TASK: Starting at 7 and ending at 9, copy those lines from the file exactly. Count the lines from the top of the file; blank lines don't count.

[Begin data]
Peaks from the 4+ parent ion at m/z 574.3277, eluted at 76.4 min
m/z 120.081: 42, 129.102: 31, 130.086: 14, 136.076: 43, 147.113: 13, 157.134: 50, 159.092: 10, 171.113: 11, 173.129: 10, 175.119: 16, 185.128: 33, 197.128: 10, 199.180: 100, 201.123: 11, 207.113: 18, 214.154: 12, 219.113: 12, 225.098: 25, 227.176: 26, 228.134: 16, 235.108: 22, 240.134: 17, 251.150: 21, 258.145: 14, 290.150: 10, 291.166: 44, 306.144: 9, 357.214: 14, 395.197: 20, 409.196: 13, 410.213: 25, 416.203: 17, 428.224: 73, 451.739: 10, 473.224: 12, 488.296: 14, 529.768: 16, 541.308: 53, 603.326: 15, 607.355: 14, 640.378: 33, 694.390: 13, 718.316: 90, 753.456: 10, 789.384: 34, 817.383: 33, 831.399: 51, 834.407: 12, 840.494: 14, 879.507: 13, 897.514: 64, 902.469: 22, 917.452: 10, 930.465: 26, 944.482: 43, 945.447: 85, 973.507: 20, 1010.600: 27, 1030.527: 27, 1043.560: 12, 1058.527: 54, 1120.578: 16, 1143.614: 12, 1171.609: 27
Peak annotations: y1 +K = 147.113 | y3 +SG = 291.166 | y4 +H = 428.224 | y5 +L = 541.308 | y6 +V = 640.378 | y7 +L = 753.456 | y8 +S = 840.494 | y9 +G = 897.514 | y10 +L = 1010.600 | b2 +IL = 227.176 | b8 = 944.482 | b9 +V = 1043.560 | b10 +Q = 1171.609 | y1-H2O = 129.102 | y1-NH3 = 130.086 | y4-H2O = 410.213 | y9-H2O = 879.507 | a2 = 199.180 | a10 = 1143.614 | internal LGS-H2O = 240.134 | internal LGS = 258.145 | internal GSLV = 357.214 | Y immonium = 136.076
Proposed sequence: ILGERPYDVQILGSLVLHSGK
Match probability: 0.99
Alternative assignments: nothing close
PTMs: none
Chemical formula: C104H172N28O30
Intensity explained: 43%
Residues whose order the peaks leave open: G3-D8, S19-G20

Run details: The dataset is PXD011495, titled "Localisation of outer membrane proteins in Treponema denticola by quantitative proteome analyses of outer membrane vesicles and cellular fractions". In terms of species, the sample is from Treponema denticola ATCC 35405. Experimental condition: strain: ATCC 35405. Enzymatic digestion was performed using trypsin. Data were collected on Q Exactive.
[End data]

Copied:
PTMs: none
Chemical formula: C104H172N28O30
Intensity explained: 43%